Combined Recirculatory-compartmental Population Pharmacokinetic Modeling of Arterial and Venous Plasma S(+) and R(–) Ketamine Concentrations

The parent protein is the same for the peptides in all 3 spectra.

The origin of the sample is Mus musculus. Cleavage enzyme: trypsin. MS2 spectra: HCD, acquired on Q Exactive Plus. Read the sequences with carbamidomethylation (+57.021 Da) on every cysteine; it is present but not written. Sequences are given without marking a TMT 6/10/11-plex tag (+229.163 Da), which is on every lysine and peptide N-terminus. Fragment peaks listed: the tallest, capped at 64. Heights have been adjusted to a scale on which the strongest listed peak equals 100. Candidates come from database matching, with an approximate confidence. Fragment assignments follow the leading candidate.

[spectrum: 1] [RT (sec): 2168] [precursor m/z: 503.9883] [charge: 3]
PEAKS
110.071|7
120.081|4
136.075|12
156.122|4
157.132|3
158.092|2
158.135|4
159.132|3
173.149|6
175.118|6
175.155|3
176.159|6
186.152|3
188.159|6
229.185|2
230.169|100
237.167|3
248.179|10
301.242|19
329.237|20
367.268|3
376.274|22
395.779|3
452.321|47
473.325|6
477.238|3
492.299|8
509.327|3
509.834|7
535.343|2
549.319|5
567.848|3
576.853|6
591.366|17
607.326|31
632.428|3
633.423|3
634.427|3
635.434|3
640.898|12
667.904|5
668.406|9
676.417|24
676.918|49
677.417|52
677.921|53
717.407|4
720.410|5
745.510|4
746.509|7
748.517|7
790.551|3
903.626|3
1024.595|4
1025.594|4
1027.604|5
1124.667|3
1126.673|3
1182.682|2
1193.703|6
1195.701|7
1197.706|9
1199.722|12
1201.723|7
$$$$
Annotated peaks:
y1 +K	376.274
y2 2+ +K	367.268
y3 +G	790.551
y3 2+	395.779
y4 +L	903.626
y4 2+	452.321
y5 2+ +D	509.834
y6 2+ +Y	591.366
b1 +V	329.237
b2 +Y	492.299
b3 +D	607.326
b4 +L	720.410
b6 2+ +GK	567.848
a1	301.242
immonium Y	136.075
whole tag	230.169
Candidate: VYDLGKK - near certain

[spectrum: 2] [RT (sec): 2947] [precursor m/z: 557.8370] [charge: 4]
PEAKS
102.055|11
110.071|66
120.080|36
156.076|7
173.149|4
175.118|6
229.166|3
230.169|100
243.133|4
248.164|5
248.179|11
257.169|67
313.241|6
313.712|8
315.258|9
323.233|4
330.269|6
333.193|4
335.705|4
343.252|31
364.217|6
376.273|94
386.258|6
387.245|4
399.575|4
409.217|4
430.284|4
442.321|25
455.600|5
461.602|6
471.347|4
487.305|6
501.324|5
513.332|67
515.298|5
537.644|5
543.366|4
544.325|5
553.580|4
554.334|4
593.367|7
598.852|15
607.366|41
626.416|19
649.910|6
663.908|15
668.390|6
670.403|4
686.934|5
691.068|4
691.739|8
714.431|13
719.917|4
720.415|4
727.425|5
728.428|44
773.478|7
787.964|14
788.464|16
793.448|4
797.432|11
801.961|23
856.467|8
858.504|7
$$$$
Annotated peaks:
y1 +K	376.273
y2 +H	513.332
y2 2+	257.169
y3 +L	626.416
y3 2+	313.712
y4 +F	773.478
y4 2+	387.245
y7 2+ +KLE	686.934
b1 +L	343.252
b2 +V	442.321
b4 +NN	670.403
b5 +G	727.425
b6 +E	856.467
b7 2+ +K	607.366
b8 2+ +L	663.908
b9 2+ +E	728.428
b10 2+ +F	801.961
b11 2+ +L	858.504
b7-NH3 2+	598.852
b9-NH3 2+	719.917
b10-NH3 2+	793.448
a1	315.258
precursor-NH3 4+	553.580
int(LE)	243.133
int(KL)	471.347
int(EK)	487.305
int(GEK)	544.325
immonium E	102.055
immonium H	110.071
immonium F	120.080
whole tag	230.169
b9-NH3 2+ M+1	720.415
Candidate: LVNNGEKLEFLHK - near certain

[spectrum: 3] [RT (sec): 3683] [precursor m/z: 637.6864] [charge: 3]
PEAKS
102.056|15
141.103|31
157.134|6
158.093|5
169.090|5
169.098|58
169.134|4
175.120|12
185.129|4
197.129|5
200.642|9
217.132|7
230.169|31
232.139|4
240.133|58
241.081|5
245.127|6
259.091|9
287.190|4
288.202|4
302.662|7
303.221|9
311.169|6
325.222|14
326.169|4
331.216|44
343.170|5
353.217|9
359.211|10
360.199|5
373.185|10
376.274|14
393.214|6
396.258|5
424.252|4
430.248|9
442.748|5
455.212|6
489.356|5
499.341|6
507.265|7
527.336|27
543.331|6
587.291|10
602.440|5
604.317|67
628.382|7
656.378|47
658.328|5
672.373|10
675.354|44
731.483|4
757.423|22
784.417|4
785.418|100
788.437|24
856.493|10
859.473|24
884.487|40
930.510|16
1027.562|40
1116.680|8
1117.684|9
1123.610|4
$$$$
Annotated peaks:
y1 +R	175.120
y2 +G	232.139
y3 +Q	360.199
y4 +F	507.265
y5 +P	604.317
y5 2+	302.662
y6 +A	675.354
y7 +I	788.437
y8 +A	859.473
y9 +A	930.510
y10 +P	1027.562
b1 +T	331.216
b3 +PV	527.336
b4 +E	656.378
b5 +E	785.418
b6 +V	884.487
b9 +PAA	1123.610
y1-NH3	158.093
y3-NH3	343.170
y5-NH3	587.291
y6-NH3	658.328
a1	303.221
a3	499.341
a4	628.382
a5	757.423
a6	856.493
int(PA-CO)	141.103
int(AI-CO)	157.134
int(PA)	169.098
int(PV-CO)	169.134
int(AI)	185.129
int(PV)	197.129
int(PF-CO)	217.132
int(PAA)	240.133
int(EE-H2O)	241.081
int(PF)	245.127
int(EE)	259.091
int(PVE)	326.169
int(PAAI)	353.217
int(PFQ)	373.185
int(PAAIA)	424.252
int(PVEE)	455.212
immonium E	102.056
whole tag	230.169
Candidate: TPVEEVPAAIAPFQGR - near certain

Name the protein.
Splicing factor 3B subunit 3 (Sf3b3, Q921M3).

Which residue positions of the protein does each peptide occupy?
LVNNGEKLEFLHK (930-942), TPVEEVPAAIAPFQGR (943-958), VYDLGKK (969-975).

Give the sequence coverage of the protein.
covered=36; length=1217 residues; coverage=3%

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What We Already Know about This TopicRecirculatory pharmacokinetic models describe intravascular mixing by incorporating cardiac output and its distribution to characterize the oscillations of arterial and venous drug concentrations in the minutes after rapid IV drug administrationArterial drug concentrations during a drug infusion are higher than venous concentrations but are lower than postinfusion venous concentrationsWhat This Article Tells Us That Is NewA ketamine dataset with simultaneously collected arterial and venous blood samples was used to develop an intravascular mixing model that reconciled the divergent arterial and venous concentration versus time relationships during and after drug infusionHigher arterial concentrations during drug infusion result from the contribution of both partially mixed drug from the upstream infusion and mixed recirculating drugThe partially mixed concentration is proportional to the ratio of the drug infusion rate and cardiac outputHigher postinfusion venous concentrations are due to contributions of drug eluting from tissueBackground:The pharmacokinetics of infused drugs have been modeled without regard for recirculatory or mixing kinetics. We used a unique ketamine dataset with simultaneous arterial and venous blood sampling, during and after separate S(+) and R(–) ketamine infusions, to develop a simplified recirculatory model of arterial and venous plasma drug concentrations.Methods:S(+) or R(–) ketamine was infused over 30 min on two occasions to 10 healthy male volunteers. Frequent, simultaneous arterial and forearm venous blood samples were obtained for up to 11 h. A multicompartmental pharmacokinetic model with front-end arterial mixing and venous blood components was developed using nonlinear mixed effects analyses.Results:A three-compartment base pharmacokinetic model with additional arterial mixing and arm venous compartments and with shared S(+)/R(–) distribution kinetics proved superior to standard compartmental modeling approaches. Total pharmacokinetic flow was estimated to be 7.59 ± 0.36 l/min (mean ± standard error of the estimate), and S(+) and R(–) elimination clearances were 1.23 ± 0.04 and 1.06 ± 0.03 l/min, respectively. The arm-tissue link rate constant was 0.18 ± 0.01 min–1, and the fraction of arm blood flow estimated to exchange with arm tissue was 0.04 ± 0.01.Conclusions:Arterial drug concentrations measured during drug infusion have two kinetically distinct components: partially or lung-mixed drug and fully mixed-recirculated drug. Front-end kinetics suggest the partially mixed concentration is proportional to the ratio of infusion rate and total pharmacokinetic flow. This simplified modeling approach could lead to more generalizable models for target-controlled infusions and improved methods for analyzing pharmacokinetic-pharmacodynamic data.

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